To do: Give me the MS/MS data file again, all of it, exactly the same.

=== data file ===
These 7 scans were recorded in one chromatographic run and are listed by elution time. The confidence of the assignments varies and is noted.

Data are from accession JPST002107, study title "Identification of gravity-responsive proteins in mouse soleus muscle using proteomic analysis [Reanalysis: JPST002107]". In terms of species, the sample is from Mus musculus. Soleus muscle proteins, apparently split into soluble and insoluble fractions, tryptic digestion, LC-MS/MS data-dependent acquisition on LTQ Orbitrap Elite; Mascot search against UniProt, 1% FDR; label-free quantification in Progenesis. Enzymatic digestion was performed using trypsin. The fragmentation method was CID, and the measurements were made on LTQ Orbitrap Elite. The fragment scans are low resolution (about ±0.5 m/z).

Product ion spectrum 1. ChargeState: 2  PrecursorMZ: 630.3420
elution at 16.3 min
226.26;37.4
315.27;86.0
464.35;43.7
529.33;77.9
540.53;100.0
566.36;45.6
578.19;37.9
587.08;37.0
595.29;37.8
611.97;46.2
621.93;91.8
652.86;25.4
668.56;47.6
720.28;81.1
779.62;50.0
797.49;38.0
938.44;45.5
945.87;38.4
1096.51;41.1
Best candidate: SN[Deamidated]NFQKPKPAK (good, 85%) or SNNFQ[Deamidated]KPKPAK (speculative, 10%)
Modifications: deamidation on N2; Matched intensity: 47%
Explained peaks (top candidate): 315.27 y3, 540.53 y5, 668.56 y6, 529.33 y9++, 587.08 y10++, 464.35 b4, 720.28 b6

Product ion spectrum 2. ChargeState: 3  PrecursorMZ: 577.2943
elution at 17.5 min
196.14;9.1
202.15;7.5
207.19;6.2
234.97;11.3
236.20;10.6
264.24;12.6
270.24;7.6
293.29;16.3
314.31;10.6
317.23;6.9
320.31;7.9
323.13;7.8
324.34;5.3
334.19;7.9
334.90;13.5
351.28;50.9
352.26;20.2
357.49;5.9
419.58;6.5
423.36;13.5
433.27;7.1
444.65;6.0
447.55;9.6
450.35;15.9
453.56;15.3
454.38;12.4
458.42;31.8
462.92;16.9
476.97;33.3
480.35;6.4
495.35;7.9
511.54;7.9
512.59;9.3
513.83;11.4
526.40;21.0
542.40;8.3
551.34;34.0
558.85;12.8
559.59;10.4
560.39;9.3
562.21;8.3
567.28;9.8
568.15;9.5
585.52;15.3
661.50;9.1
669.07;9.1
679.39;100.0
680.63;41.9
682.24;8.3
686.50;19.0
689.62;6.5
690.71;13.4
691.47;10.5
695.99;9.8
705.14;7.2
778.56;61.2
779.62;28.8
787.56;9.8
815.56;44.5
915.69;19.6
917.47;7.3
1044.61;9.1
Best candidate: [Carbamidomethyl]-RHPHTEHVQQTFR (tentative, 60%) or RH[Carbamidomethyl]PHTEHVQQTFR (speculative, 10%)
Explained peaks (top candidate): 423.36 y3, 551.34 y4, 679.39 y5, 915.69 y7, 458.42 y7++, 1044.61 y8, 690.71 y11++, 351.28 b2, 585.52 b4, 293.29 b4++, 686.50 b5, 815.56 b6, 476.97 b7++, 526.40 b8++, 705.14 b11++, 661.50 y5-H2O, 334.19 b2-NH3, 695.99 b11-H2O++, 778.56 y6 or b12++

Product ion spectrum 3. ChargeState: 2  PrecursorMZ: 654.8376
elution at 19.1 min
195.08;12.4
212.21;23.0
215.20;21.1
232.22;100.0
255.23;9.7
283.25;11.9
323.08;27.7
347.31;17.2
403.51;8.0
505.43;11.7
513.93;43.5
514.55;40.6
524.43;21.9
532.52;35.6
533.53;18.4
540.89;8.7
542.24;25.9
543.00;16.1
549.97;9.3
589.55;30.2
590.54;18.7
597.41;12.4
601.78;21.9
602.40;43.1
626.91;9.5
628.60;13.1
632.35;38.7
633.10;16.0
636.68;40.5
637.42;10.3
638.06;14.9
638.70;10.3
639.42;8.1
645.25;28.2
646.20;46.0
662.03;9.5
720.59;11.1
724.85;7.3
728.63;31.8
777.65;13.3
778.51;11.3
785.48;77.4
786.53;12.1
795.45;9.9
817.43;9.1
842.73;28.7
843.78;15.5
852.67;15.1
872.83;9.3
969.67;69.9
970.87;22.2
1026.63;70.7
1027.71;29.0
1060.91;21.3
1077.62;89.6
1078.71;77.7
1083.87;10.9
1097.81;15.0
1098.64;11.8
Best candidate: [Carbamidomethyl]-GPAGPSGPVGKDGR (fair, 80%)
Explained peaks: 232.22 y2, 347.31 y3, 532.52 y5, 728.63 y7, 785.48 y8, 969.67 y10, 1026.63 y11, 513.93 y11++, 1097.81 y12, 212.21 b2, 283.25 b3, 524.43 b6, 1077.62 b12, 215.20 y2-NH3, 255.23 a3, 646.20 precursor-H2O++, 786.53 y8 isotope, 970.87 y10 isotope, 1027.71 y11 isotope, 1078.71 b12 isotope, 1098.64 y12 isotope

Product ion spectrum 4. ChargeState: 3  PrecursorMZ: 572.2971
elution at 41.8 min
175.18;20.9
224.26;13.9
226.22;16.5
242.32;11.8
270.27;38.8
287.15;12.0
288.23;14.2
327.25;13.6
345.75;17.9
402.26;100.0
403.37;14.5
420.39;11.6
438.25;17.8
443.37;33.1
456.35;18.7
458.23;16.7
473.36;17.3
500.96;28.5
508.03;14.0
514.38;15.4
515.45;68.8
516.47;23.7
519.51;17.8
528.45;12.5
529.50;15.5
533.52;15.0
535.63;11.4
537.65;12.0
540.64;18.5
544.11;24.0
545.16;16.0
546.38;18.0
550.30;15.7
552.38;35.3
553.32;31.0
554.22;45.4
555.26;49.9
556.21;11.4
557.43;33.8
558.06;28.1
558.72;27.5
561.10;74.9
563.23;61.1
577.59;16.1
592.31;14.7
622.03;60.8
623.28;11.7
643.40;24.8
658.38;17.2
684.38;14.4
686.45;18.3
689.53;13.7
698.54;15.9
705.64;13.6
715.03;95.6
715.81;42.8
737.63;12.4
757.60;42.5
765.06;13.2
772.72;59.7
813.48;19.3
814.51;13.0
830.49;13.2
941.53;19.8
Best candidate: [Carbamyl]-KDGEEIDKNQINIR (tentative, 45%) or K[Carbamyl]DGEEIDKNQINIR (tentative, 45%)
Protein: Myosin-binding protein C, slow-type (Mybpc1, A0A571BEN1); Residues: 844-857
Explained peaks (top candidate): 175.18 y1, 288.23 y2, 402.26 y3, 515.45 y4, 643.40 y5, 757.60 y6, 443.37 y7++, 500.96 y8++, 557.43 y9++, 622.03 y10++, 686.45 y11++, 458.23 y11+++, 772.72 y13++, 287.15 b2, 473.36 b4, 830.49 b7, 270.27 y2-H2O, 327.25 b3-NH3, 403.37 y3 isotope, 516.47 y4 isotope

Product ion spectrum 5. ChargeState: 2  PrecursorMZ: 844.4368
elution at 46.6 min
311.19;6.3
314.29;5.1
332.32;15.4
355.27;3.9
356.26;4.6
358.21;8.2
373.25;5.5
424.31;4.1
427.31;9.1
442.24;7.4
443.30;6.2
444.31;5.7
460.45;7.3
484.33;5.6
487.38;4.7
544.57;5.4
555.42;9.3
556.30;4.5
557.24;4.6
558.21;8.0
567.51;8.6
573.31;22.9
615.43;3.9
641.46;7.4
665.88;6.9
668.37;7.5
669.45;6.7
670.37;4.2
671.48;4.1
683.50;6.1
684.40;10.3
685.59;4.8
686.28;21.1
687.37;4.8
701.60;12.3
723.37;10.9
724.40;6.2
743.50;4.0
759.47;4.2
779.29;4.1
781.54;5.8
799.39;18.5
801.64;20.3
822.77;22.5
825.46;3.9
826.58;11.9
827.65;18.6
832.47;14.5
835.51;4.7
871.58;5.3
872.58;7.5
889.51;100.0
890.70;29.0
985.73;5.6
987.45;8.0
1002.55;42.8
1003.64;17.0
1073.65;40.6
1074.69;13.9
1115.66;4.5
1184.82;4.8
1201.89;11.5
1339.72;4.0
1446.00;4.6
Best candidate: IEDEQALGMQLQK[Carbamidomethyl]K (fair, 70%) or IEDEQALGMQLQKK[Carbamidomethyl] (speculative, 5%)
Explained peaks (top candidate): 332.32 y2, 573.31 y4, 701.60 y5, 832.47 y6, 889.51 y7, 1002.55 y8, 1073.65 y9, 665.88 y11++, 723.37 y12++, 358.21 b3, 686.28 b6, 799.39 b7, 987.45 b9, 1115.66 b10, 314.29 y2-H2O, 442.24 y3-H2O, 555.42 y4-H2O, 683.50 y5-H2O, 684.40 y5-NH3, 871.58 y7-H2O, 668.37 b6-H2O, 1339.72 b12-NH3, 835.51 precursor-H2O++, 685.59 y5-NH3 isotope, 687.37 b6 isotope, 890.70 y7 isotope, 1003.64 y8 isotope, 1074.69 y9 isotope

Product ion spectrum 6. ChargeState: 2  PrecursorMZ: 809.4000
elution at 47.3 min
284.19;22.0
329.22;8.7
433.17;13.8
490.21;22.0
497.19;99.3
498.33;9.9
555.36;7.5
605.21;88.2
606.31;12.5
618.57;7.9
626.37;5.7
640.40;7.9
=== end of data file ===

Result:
These 7 scans were recorded in one chromatographic run and are listed by elution time. The confidence of the assignments varies and is noted.

Data are from accession JPST002107, study title "Identification of gravity-responsive proteins in mouse soleus muscle using proteomic analysis [Reanalysis: JPST002107]". In terms of species, the sample is from Mus musculus. Soleus muscle proteins, apparently split into soluble and insoluble fractions, tryptic digestion, LC-MS/MS data-dependent acquisition on LTQ Orbitrap Elite; Mascot search against UniProt, 1% FDR; label-free quantification in Progenesis. Enzymatic digestion was performed using trypsin. The fragmentation method was CID, and the measurements were made on LTQ Orbitrap Elite. The fragment scans are low resolution (about ±0.5 m/z).

Product ion spectrum 1. ChargeState: 2  PrecursorMZ: 630.3420
elution at 16.3 min
226.26;37.4
315.27;86.0
464.35;43.7
529.33;77.9
540.53;100.0
566.36;45.6
578.19;37.9
587.08;37.0
595.29;37.8
611.97;46.2
621.93;91.8
652.86;25.4
668.56;47.6
720.28;81.1
779.62;50.0
797.49;38.0
938.44;45.5
945.87;38.4
1096.51;41.1
Best candidate: SN[Deamidated]NFQKPKPAK (good, 85%) or SNNFQ[Deamidated]KPKPAK (speculative, 10%)
Modifications: deamidation on N2; Matched intensity: 47%
Explained peaks (top candidate): 315.27 y3, 540.53 y5, 668.56 y6, 529.33 y9++, 587.08 y10++, 464.35 b4, 720.28 b6

Product ion spectrum 2. ChargeState: 3  PrecursorMZ: 577.2943
elution at 17.5 min
196.14;9.1
202.15;7.5
207.19;6.2
234.97;11.3
236.20;10.6
264.24;12.6
270.24;7.6
293.29;16.3
314.31;10.6
317.23;6.9
320.31;7.9
323.13;7.8
324.34;5.3
334.19;7.9
334.90;13.5
351.28;50.9
352.26;20.2
357.49;5.9
419.58;6.5
423.36;13.5
433.27;7.1
444.65;6.0
447.55;9.6
450.35;15.9
453.56;15.3
454.38;12.4
458.42;31.8
462.92;16.9
476.97;33.3
480.35;6.4
495.35;7.9
511.54;7.9
512.59;9.3
513.83;11.4
526.40;21.0
542.40;8.3
551.34;34.0
558.85;12.8
559.59;10.4
560.39;9.3
562.21;8.3
567.28;9.8
568.15;9.5
585.52;15.3
661.50;9.1
669.07;9.1
679.39;100.0
680.63;41.9
682.24;8.3
686.50;19.0
689.62;6.5
690.71;13.4
691.47;10.5
695.99;9.8
705.14;7.2
778.56;61.2
779.62;28.8
787.56;9.8
815.56;44.5
915.69;19.6
917.47;7.3
1044.61;9.1
Best candidate: [Carbamidomethyl]-RHPHTEHVQQTFR (tentative, 60%) or RH[Carbamidomethyl]PHTEHVQQTFR (speculative, 10%)
Explained peaks (top candidate): 423.36 y3, 551.34 y4, 679.39 y5, 915.69 y7, 458.42 y7++, 1044.61 y8, 690.71 y11++, 351.28 b2, 585.52 b4, 293.29 b4++, 686.50 b5, 815.56 b6, 476.97 b7++, 526.40 b8++, 705.14 b11++, 661.50 y5-H2O, 334.19 b2-NH3, 695.99 b11-H2O++, 778.56 y6 or b12++

Product ion spectrum 3. ChargeState: 2  PrecursorMZ: 654.8376
elution at 19.1 min
195.08;12.4
212.21;23.0
215.20;21.1
232.22;100.0
255.23;9.7
283.25;11.9
323.08;27.7
347.31;17.2
403.51;8.0
505.43;11.7
513.93;43.5
514.55;40.6
524.43;21.9
532.52;35.6
533.53;18.4
540.89;8.7
542.24;25.9
543.00;16.1
549.97;9.3
589.55;30.2
590.54;18.7
597.41;12.4
601.78;21.9
602.40;43.1
626.91;9.5
628.60;13.1
632.35;38.7
633.10;16.0
636.68;40.5
637.42;10.3
638.06;14.9
638.70;10.3
639.42;8.1
645.25;28.2
646.20;46.0
662.03;9.5
720.59;11.1
724.85;7.3
728.63;31.8
777.65;13.3
778.51;11.3
785.48;77.4
786.53;12.1
795.45;9.9
817.43;9.1
842.73;28.7
843.78;15.5
852.67;15.1
872.83;9.3
969.67;69.9
970.87;22.2
1026.63;70.7
1027.71;29.0
1060.91;21.3
1077.62;89.6
1078.71;77.7
1083.87;10.9
1097.81;15.0
1098.64;11.8
Best candidate: [Carbamidomethyl]-GPAGPSGPVGKDGR (fair, 80%)
Explained peaks: 232.22 y2, 347.31 y3, 532.52 y5, 728.63 y7, 785.48 y8, 969.67 y10, 1026.63 y11, 513.93 y11++, 1097.81 y12, 212.21 b2, 283.25 b3, 524.43 b6, 1077.62 b12, 215.20 y2-NH3, 255.23 a3, 646.20 precursor-H2O++, 786.53 y8 isotope, 970.87 y10 isotope, 1027.71 y11 isotope, 1078.71 b12 isotope, 1098.64 y12 isotope

Product ion spectrum 4. ChargeState: 3  PrecursorMZ: 572.2971
elution at 41.8 min
175.18;20.9
224.26;13.9
226.22;16.5
242.32;11.8
270.27;38.8
287.15;12.0
288.23;14.2
327.25;13.6
345.75;17.9
402.26;100.0
403.37;14.5
420.39;11.6
438.25;17.8
443.37;33.1
456.35;18.7
458.23;16.7
473.36;17.3
500.96;28.5
508.03;14.0
514.38;15.4
515.45;68.8
516.47;23.7
519.51;17.8
528.45;12.5
529.50;15.5
533.52;15.0
535.63;11.4
537.65;12.0
540.64;18.5
544.11;24.0
545.16;16.0
546.38;18.0
550.30;15.7
552.38;35.3
553.32;31.0
554.22;45.4
555.26;49.9
556.21;11.4
557.43;33.8
558.06;28.1
558.72;27.5
561.10;74.9
563.23;61.1
577.59;16.1
592.31;14.7
622.03;60.8
623.28;11.7
643.40;24.8
658.38;17.2
684.38;14.4
686.45;18.3
689.53;13.7
698.54;15.9
705.64;13.6
715.03;95.6
715.81;42.8
737.63;12.4
757.60;42.5
765.06;13.2
772.72;59.7
813.48;19.3
814.51;13.0
830.49;13.2
941.53;19.8
Best candidate: [Carbamyl]-KDGEEIDKNQINIR (tentative, 45%) or K[Carbamyl]DGEEIDKNQINIR (tentative, 45%)
Protein: Myosin-binding protein C, slow-type (Mybpc1, A0A571BEN1); Residues: 844-857
Explained peaks (top candidate): 175.18 y1, 288.23 y2, 402.26 y3, 515.45 y4, 643.40 y5, 757.60 y6, 443.37 y7++, 500.96 y8++, 557.43 y9++, 622.03 y10++, 686.45 y11++, 458.23 y11+++, 772.72 y13++, 287.15 b2, 473.36 b4, 830.49 b7, 270.27 y2-H2O, 327.25 b3-NH3, 403.37 y3 isotope, 516.47 y4 isotope

Product ion spectrum 5. ChargeState: 2  PrecursorMZ: 844.4368
elution at 46.6 min
311.19;6.3
314.29;5.1
332.32;15.4
355.27;3.9
356.26;4.6
358.21;8.2
373.25;5.5
424.31;4.1
427.31;9.1
442.24;7.4
443.30;6.2
444.31;5.7
460.45;7.3
484.33;5.6
487.38;4.7
544.57;5.4
555.42;9.3
556.30;4.5
557.24;4.6
558.21;8.0
567.51;8.6
573.31;22.9
615.43;3.9
641.46;7.4
665.88;6.9
668.37;7.5
669.45;6.7
670.37;4.2
671.48;4.1
683.50;6.1
684.40;10.3
685.59;4.8
686.28;21.1
687.37;4.8
701.60;12.3
723.37;10.9
724.40;6.2
743.50;4.0
759.47;4.2
779.29;4.1
781.54;5.8
799.39;18.5
801.64;20.3
822.77;22.5
825.46;3.9
826.58;11.9
827.65;18.6
832.47;14.5
835.51;4.7
871.58;5.3
872.58;7.5
889.51;100.0
890.70;29.0
985.73;5.6
987.45;8.0
1002.55;42.8
1003.64;17.0
1073.65;40.6
1074.69;13.9
1115.66;4.5
1184.82;4.8
1201.89;11.5
1339.72;4.0
1446.00;4.6
Best candidate: IEDEQALGMQLQK[Carbamidomethyl]K (fair, 70%) or IEDEQALGMQLQKK[Carbamidomethyl] (speculative, 5%)
Explained peaks (top candidate): 332.32 y2, 573.31 y4, 701.60 y5, 832.47 y6, 889.51 y7, 1002.55 y8, 1073.65 y9, 665.88 y11++, 723.37 y12++, 358.21 b3, 686.28 b6, 799.39 b7, 987.45 b9, 1115.66 b10, 314.29 y2-H2O, 442.24 y3-H2O, 555.42 y4-H2O, 683.50 y5-H2O, 684.40 y5-NH3, 871.58 y7-H2O, 668.37 b6-H2O, 1339.72 b12-NH3, 835.51 precursor-H2O++, 685.59 y5-NH3 isotope, 687.37 b6 isotope, 890.70 y7 isotope, 1003.64 y8 isotope, 1074.69 y9 isotope

Product ion spectrum 6. ChargeState: 2  PrecursorMZ: 809.4000
elution at 47.3 min
284.19;22.0
329.22;8.7
433.17;13.8
490.21;22.0
497.19;99.3
498.33;9.9
555.36;7.5
605.21;88.2
606.31;12.5
618.57;7.9
626.37;5.7
640.40;7.9